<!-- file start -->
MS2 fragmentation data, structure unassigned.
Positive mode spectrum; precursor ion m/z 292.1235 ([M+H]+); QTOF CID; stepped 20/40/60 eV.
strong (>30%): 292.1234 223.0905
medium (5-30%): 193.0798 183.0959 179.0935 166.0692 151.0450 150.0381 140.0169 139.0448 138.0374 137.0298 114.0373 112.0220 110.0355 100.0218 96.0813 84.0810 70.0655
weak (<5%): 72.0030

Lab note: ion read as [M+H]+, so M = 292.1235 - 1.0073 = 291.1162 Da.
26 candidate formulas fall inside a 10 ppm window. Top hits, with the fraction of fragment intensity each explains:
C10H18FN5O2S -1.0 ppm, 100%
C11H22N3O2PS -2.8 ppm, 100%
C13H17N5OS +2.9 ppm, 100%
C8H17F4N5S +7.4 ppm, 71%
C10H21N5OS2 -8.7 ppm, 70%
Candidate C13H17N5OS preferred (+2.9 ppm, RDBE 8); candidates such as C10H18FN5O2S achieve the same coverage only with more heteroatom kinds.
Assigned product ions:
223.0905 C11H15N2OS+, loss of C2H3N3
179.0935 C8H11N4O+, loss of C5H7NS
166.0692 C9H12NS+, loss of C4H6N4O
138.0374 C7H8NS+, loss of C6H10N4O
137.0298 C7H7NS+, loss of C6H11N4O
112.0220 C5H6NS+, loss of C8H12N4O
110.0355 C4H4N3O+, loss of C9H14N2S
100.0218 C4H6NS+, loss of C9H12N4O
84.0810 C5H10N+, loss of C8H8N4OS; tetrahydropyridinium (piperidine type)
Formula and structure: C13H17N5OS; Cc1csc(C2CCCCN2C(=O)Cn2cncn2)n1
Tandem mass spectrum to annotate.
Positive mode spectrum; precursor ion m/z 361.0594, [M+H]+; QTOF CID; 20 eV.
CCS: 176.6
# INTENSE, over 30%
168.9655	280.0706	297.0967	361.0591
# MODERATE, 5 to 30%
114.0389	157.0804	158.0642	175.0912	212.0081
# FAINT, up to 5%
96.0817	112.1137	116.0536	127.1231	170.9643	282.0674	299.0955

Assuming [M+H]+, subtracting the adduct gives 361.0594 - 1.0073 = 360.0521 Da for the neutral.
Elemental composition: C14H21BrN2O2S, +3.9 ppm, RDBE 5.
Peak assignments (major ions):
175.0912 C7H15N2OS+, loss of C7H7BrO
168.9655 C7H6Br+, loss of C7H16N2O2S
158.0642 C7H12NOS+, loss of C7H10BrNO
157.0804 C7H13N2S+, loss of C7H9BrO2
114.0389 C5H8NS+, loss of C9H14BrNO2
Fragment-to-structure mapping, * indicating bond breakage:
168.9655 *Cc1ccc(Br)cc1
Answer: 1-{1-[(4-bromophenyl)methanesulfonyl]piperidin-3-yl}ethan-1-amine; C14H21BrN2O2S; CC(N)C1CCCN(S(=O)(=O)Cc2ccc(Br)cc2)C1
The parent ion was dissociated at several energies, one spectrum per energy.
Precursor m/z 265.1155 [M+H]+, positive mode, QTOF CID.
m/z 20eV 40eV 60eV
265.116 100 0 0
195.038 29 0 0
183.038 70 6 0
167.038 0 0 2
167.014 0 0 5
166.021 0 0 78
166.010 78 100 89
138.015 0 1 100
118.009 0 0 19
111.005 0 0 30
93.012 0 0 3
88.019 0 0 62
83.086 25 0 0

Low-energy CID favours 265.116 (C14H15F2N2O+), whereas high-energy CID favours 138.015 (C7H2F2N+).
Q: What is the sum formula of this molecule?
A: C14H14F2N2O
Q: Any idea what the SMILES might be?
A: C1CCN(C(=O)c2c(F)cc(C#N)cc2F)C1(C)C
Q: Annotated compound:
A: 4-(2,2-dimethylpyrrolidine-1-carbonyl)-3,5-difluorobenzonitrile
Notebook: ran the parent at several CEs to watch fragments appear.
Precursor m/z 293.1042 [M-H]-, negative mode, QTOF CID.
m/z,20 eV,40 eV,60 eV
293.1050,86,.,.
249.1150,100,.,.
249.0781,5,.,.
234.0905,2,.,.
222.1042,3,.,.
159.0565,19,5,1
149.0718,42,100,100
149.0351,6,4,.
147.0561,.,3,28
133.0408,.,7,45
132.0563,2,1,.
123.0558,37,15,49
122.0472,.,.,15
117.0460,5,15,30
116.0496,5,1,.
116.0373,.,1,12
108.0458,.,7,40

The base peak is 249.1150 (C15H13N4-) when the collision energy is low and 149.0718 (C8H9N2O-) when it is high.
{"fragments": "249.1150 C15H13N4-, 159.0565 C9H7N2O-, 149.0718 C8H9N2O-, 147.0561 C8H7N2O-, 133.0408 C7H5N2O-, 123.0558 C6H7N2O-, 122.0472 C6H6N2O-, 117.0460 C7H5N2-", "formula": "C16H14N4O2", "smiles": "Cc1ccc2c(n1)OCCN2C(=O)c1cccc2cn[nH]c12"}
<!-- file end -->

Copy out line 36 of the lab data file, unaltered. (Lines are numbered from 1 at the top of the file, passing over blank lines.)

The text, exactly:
Peak assignments (major ions):